When can a vote of 25 percent be described as a “stunning victory” or even a “political earthquake”?
Vladimir Putin could restore Russia’s great power status and maybe go down in history as the country’s most visionary leader since Peter the Great. He could win respect from Beijing and Washington for averting a second global financial crisis and he could prove that Russia understands market economics better than the EU. His miraculous opportunity to do all this started with the Mafia-style “offer you can’t refuse” presented by the EU to Cyprus on Sunday. It will end on Tuesday morning, if Cyprus banks then re-open under the conditions imposed by the European Troika, as currently planned.
Here is a confession: I am a deficit denier.
To say this in respectable society is to be reviled as a self-serving rogue, worse than someone who denies climate change. Yet whenever I see a budget crisis — the U.S. falling off a fiscal cliff; austerity protests paralyzing Europe; Britain’s governing coalition tearing itself apart over missed budget targets -– I cannot resist the same conclusion: These countries’ leaders should take a deep breath, relax and stop worrying about deficits.
Whatever happens in the election and the euro crisis, the autumn of 2012 may go down in history as a pivotal moment of the early 21st century – a political season that may even be more transformational than the financial upheavals that started with the bankruptcy of Lehman Brothers four years ago. Paul Ryan’s nomination to the Republican ticket means American voters will feel forced to make a radical choice between two very different visions of the government and the market, in fact of the whole structure of politics and economics in a modern capitalist state. The choice facing Europe in the next few months – starting on September 12 with the Dutch elections and the German court decision on European bailouts – is in some ways even more dramatic: It is not just about the role of government, but about the very existence of the nation-state.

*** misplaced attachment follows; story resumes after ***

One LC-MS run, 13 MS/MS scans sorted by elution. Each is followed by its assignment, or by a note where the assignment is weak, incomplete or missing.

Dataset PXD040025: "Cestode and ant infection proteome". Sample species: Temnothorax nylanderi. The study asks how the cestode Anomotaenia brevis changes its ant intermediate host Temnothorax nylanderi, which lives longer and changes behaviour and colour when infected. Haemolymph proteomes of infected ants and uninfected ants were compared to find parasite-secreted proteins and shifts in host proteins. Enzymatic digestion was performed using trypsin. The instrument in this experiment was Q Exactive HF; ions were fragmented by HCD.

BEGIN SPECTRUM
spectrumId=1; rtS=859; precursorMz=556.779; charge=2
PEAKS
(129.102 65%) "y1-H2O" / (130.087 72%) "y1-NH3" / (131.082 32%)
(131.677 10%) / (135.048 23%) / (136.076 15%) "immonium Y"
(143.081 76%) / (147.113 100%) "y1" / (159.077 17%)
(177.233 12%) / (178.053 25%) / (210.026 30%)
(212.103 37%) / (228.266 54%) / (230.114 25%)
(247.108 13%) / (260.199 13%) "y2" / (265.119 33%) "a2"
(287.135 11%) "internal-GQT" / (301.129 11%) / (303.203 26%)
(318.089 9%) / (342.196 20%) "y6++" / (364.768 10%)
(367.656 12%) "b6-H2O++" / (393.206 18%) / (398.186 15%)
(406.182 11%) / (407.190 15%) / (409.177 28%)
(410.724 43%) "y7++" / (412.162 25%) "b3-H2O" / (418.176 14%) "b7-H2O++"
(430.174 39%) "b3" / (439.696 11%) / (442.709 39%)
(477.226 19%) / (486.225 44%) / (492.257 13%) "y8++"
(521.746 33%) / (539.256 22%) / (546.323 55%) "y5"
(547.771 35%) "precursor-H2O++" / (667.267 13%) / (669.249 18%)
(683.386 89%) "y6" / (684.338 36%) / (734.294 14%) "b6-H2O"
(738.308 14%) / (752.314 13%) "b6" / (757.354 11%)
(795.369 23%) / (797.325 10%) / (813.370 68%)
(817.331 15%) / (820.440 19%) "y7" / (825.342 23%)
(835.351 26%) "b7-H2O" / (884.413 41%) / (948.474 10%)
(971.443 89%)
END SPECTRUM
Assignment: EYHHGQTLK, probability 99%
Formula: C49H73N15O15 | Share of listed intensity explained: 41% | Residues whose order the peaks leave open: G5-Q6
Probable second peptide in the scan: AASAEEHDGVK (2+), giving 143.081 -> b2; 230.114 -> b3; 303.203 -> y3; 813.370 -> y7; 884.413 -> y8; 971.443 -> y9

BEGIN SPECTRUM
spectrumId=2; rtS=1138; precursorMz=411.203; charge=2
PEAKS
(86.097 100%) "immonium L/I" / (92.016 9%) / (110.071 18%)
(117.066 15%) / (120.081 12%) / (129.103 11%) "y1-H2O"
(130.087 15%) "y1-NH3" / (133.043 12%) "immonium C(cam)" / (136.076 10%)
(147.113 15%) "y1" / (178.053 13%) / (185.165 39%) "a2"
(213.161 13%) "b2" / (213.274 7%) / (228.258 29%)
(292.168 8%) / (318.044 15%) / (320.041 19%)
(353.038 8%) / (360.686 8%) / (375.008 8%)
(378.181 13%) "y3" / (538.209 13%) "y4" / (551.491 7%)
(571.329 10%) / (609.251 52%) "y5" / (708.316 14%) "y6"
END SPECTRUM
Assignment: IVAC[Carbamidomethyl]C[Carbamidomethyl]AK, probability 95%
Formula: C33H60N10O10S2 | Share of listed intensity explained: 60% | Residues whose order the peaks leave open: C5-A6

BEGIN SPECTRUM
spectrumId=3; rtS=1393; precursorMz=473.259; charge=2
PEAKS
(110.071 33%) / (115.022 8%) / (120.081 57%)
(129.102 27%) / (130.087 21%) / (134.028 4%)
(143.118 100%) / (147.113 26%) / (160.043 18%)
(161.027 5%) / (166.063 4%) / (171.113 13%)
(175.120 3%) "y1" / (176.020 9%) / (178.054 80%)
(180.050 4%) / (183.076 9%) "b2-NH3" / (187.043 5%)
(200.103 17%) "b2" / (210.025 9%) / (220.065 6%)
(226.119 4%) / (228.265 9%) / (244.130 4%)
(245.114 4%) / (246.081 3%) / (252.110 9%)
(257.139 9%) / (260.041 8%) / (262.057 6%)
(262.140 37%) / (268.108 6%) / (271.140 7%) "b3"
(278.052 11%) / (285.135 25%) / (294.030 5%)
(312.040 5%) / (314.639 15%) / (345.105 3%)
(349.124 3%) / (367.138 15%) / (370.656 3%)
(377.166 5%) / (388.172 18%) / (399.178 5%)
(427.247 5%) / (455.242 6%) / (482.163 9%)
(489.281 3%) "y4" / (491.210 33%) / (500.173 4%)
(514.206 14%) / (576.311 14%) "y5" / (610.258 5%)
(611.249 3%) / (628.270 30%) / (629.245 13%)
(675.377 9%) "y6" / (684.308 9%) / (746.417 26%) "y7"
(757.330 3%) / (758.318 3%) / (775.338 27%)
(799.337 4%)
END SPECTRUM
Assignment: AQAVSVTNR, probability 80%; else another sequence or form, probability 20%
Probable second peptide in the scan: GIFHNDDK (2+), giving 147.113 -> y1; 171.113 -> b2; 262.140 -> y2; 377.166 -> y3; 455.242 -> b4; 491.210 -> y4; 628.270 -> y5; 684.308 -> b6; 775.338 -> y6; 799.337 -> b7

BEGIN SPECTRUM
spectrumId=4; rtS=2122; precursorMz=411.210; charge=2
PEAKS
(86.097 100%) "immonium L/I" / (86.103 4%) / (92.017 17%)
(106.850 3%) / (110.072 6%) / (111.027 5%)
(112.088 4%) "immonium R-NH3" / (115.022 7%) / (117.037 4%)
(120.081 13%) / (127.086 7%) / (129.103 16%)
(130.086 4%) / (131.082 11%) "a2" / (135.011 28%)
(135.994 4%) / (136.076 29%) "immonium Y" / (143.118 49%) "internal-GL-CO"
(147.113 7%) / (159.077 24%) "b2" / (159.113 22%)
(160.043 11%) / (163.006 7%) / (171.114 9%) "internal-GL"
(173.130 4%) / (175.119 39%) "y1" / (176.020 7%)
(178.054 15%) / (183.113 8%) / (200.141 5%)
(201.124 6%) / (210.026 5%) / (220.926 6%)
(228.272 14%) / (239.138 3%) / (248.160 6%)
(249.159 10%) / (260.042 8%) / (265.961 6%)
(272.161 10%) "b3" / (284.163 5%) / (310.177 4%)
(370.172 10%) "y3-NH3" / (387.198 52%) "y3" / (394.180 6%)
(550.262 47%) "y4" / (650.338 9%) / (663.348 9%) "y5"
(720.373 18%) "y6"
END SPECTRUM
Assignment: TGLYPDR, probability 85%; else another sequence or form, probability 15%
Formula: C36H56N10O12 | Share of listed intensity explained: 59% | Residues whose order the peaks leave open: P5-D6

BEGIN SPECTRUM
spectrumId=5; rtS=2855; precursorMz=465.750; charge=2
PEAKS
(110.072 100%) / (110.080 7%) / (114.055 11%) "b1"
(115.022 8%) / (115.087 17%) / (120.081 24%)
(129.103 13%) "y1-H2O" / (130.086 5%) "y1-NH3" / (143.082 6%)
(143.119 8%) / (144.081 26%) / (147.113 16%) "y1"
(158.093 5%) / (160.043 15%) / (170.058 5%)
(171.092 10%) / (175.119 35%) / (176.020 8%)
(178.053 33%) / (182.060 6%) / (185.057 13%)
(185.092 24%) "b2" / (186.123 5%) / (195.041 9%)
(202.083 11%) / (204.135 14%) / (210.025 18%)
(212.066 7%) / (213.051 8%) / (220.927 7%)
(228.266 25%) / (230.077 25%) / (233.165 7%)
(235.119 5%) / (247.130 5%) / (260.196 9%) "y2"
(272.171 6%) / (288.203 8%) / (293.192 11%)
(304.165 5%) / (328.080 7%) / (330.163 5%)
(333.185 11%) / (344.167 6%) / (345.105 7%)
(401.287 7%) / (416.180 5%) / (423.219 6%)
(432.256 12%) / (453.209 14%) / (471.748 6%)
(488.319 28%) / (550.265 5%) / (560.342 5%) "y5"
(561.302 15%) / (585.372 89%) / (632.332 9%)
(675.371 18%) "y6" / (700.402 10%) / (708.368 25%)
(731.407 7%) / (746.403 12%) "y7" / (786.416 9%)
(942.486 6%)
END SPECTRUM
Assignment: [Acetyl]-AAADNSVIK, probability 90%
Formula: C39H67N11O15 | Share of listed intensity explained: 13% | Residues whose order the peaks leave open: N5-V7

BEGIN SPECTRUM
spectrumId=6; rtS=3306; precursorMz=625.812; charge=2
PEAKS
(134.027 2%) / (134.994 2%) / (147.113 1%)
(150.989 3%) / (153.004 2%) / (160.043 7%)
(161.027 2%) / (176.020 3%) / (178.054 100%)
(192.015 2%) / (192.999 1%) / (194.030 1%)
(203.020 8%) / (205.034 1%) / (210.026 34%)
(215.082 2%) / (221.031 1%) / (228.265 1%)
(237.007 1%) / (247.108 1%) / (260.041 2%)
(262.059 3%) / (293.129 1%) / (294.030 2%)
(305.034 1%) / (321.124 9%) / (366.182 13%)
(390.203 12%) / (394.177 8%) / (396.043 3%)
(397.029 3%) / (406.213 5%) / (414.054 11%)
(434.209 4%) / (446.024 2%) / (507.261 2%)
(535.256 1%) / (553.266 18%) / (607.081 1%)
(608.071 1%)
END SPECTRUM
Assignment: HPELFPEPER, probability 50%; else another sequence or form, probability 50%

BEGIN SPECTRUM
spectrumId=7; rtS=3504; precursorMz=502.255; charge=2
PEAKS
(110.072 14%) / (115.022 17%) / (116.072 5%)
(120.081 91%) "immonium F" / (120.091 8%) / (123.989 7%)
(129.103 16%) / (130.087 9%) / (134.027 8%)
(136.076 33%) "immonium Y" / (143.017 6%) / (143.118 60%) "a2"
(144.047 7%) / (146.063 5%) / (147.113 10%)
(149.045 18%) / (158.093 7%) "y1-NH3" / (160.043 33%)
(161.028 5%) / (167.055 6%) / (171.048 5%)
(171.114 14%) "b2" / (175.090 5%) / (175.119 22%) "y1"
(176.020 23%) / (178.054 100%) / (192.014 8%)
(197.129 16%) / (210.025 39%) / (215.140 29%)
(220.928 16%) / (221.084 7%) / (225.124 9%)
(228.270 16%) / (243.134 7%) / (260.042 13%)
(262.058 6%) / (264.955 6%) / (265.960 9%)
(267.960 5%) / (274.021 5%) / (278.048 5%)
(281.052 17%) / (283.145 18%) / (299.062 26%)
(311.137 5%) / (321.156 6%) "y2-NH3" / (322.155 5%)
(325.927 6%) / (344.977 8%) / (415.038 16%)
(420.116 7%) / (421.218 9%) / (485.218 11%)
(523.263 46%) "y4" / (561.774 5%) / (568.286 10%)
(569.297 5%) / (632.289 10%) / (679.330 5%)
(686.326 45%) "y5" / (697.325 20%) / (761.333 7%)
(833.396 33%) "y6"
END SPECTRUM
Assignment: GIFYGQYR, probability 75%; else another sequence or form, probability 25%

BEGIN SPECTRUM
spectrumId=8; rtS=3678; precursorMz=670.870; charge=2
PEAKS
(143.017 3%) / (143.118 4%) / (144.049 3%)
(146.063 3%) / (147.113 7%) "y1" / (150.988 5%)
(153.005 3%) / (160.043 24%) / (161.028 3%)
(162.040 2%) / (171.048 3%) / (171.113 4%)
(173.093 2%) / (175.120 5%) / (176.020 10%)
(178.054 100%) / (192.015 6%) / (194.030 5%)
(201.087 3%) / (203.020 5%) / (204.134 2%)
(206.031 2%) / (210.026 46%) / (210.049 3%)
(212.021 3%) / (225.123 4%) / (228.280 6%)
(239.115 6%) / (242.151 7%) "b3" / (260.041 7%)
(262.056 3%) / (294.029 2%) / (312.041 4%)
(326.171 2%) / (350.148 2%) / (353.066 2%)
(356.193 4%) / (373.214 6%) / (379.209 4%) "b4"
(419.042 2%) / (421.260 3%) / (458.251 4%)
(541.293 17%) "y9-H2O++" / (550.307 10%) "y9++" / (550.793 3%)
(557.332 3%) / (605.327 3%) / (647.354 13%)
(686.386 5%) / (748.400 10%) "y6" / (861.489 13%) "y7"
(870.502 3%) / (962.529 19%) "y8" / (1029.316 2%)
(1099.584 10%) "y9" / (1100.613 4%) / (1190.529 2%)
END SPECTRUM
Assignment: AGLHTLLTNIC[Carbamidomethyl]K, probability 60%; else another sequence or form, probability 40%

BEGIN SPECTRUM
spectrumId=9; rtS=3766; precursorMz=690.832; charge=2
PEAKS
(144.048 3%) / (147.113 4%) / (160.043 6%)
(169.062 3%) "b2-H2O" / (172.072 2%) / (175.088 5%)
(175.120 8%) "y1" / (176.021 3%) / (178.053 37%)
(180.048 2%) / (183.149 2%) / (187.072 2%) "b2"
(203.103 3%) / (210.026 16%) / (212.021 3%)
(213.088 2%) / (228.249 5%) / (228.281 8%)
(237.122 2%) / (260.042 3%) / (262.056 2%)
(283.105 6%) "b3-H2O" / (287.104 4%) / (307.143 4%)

The state of the world economy these days reminds me of the famous telegram from an Austrian general, responding to his German counterpart toward the end of World War One. The German described the situation in his sector of the Eastern front as “serious but not catastrophic”. In the Austrian sector, the reply came, “the situation is catastrophic but not serious”. In much of the world today the economic situation is verging on catastrophic, but “not serious” seems a perfect description of the political response.
The fundamental problem of the euro is widely seen as one of “herding cats” – the impossibility of coordinating complex policies among 17 discordant nations, each with different interests, traditions and ideas. This is not true. The dividing line in Europe is much simpler. On one side are France, Italy, Spain and every other significant country, backed by the U.S., Britain, the IMF, the European Commission and the leadership of the European Central Bank, proposing serious and complex technical solutions based on genuine fiscal federation, which means the sharing of national debts. On the other side is Germany, occasionally supported by Finland, Austria and Slovakia, always saying Nein!
As financial markets slide toward disaster, scarcely pausing to celebrate the “success” of the Greek election or the deal to recapitalize Spanish banks, the euro project is finally revealing its fatal flaw. One country poses an existential threat to Europe – and it is not Greece, Italy or Spain. Every serious proposal to resolve the euro crisis since 2009 – haircuts for bank bondholders, more realistic fiscal consolidation targets, jointly guaranteed eurobonds, a pan-European bailout fund, quantitative easing by the European Central Bank – has been vetoed by Germany, and this pattern looks likely to be repeated next week.